have been a lynching. It is better to
abide by the law, even when the ver
dict is shameful.
Rev. Dr. J. L. M. Curry's indorsement
of the excellence of the Agricultural
and Mechanical college is worth no
little. He has-ability, learning and
wide observation. President Hoiiiday
is a most efficient officer and it is in
deed a blessing to the students and
the best interests of the college that
he was retained in his place. It is a
good and benignant thing to have a
genuine gentleman, and not a frothy
fraud and demagogue at the head of
an educational institution.
It is of very great importance to
North Carolina that the courts shall
try and punish. We knowr that among
the best class of citizens, there is a
growing want of confidence in the
courts. The farcical features predom
inate, and the tragical is set aside, and
has fallen into inglorious neglect. If
any thing was lacking to bring trial by
jury into positive contempt the pres
ent condition of the courts will fur
nish it. Unless chaos is to come and
crime be allowed to sweep in its own
way and without restraint, the pres
ent system will have to be amended.
Either juries must be selected in a dif
ferent way and eight men can convict,
or the jury system will have to be
abolished and all cases be held before
three judges. As now organized, the
courts are a broad burlesque a shame
ful travestie upon the very name of
Effectual. Charles J. Booth, Olive
wood, Cal., says: "I have used Ayer's
Pills in my family for several years,
and have always found them most ef
fectual in the relief of ailments arising
from a disordered stomach, torpid liver,
and constipated bowels.
Bynum,Watterson & Co., of the rain
bow crowd of statesmen, are resolved
to make a political demonstration this
year, to keep up the organization, and
have chosen three states for the scenes
of their mighty display. The states
selected are Kentucky, Iowa and
Ohio. They call themselves the "Na
tional Democrats." What is the basis
of success? Upon what do they build
for a fine time this year? Is it upon
former success? Or has there been an
assurance given to the rainbow fellows
that their cause is steadily improving
in the great west? In the states nam
ed the total vote they got last year
was 11,500, out of 1,991,S00, or less than
two-thirds of 1 per cent, of the whole.
In Kentucky where Watterson is the
ghost ticket received but 1,837.
The Pennsylvania Grand Army of
the Republic is not thoroughly recon
structed. It Is for keeping up the war
feeling thirty-two years after peace
was declared. Mr. William J. Thomp
son, of Philadelphia, had given his
place for the reunion of the veterans,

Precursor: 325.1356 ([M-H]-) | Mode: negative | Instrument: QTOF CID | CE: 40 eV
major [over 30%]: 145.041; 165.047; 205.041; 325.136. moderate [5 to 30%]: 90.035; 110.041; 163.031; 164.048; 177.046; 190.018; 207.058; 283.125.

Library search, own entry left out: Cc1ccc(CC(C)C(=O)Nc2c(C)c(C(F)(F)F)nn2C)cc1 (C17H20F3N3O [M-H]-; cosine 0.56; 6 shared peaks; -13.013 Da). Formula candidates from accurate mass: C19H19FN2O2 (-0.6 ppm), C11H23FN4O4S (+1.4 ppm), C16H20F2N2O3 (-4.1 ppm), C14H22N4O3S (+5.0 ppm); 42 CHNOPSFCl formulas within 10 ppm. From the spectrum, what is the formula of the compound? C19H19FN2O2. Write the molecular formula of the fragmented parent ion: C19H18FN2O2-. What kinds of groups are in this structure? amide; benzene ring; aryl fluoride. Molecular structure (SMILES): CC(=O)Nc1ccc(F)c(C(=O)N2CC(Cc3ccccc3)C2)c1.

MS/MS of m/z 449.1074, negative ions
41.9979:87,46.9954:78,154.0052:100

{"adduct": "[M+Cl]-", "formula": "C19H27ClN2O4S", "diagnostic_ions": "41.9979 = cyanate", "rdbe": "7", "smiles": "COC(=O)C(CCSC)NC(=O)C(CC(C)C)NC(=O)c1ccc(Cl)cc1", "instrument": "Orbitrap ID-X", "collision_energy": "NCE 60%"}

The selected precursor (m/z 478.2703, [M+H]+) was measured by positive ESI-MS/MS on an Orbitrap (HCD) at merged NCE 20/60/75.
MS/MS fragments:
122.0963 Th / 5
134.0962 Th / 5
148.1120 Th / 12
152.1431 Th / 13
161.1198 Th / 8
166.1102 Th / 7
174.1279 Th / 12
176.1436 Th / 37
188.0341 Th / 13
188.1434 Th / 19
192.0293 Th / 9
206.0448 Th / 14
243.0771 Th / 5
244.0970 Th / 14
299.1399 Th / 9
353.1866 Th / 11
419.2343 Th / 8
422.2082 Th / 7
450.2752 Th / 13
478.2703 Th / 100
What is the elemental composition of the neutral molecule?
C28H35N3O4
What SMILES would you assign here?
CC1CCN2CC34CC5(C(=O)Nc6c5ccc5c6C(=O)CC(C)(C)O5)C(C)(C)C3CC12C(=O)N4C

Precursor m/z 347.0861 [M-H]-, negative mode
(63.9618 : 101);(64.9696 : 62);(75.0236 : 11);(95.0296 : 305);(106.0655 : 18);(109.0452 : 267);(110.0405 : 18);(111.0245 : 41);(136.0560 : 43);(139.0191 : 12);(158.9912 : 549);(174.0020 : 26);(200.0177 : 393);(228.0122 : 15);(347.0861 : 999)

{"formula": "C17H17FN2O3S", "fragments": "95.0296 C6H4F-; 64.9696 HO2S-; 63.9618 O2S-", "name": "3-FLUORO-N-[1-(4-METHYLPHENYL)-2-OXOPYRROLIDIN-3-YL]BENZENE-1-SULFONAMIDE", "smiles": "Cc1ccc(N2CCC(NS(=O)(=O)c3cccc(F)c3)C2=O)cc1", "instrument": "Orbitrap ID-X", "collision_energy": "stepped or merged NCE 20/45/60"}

and had asked that tlu? George E. Pick
ett Camp of Confederate Veterans, of
Richmond, Va., should be invited. But
this wa3 opposed, and the proposition
raised a great storm. This Is signifi
cant. It Is one of several demonstra
tions that show that at heart the north
is not willing to bury the hatchet and
to fraternize with the men they
fought. In other words, with a great
many "up there' the war Is not yet
over. The south would do well not to
show any anxiety to have parades
and Joint meetings. A certain degree
of self respect is in order.
There has been an advance in the
wheat market, but the high tariff laid
by the republican robbers has had
nothing to do with it. The law of sup
ply and demand has come in to assert
its power. There Is a shortage of crops
in other countries and that has put
wheat up b?yond the starvation prices
of the last several years. This advance
is most fortunate. The American crop
Is good better than last year. The in
crease in price will give millions of dol
lars to the farmers. It is well that this
increase comes. The new tariff will
add, will increase the burdens of the ,
people by $150,000,000, and it is a bless
ing to the toiling, burdened farmers
that an increase in price of one product
will bring them many millions of dol
lars, giving them something of pros
perity once more.
There is no doubt whatever that the
antitoxine treatment in dyphtheria is
a pronounced success. It has been fully
tested in Massachusetts, and the re
sults are satisfactory and reassuring.
It is more marked in the present year
than in the last year. Dr. S. W. Ab
bott, secretary of the state board of
health in his annual report shows that
in 1885 the percentage of fatalities to
cases of diphtheria in which antitoxine
was used was 13.7. while in 1896 it was
reduced to 11.6. In the two years cov
ered by the work of the state board 451
cases have been treated with antitox
ine, of which 58 have resulted fatally,
or an average percentage for the two
years of 12.8. T-his is compared with
the figures for the years 1891 and fol
lowing. In the treatment of both
dyphtheria and membranous croup it is
found -that the same bacillus is pres
ent. Including all cases of these two
diseases in the state the percentage of
fatality was as follows: In 1891, 23.5
per cent.; in 1892, 29.2; in 1893, 31.7; in
1894, 27.9; in 1895, 18.9. In 1895 can be
seen, in the effect upon the general
situation in the state, the effect of the
beginning of the use of antitoxine.
Tom Reed has carried it with a high
hand during the extra session. His
first term as speaker was signalized by
great usurpation of power which gave
him an unenviable reputation. In fact, J
he played the tyrant as no other de- J
liberative officer ever attempted in this J
country. But his greatest achievement
was reserved for the extra session.
Practically there was no house at all
for months. lie simply usurped all
power and forbade any legislation
whatever. He was. the supreme boss,
and he would not tolerate the idea of
legislation. It was a pitiable sight for
freemen this one man from Maine
setting aside all pretence of legislation
by the waving of his hand and making
it a daily farce of assembling in the
capitol. He did this coolly, defiantly,
successfully. The large republican ma
jority desired it, and the democrats
were powerless. It shows what a ty
rant can do in an assembly of suppos
ed freemen. How long this business of
usurpation is to continue unchecked
no one knows. It is time for a row if
one man can stop all legislation and
close up a deliberative assembly at his
Do You Use It?
It's the best thing for the
hair under all circumstances.
Just as no man by taking
thought can add an inch to
his stature, so no preparation
can make hair. The utmost
that can be 'done is . to pro
mote conditions f aVorable to
growth. This is done by
Ayer's Hair Vigor. It re
'moves dandruff, cleanses the
scalp, nourishes the soil in
which the hair grows, and,
just as a desert will blossom
under rain, so bald heads grow
hair, when the roots are nour